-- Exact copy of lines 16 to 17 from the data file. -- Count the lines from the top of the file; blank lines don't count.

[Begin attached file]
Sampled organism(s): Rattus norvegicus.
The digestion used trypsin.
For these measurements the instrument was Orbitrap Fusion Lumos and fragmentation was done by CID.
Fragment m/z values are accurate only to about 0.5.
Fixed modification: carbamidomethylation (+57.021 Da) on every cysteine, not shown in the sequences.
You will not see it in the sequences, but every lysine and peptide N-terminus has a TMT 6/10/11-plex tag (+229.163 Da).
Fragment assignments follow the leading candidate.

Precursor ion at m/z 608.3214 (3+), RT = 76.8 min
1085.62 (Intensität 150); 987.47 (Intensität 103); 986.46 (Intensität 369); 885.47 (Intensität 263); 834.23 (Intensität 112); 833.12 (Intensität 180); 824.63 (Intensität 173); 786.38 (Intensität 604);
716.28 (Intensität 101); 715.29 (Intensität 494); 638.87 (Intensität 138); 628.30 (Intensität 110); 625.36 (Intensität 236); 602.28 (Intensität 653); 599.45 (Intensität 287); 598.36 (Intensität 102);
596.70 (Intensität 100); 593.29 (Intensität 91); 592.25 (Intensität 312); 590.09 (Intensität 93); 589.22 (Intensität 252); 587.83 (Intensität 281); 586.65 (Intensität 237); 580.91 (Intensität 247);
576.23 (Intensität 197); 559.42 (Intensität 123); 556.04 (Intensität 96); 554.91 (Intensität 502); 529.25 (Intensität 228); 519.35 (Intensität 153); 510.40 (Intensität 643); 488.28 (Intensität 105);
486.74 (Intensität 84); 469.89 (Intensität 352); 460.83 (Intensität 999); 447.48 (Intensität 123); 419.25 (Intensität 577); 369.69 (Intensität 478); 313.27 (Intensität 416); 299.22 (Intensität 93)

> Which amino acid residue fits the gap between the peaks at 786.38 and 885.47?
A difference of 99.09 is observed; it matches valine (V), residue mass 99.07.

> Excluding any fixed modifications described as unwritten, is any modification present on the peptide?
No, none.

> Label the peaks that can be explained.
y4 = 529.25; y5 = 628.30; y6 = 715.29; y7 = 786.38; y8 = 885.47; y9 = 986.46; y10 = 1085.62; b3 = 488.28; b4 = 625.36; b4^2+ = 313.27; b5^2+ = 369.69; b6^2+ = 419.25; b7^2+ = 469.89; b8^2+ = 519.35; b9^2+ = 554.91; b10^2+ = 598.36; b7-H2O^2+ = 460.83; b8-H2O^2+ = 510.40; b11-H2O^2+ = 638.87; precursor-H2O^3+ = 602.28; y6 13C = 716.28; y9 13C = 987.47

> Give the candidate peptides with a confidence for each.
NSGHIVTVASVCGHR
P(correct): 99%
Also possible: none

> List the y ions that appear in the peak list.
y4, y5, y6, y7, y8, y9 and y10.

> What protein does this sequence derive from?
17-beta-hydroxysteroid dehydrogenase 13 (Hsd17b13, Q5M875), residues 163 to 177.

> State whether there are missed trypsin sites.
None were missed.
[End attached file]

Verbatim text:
> Excluding any fixed modifications described as unwritten, is any modification present on the peptide?
No, none.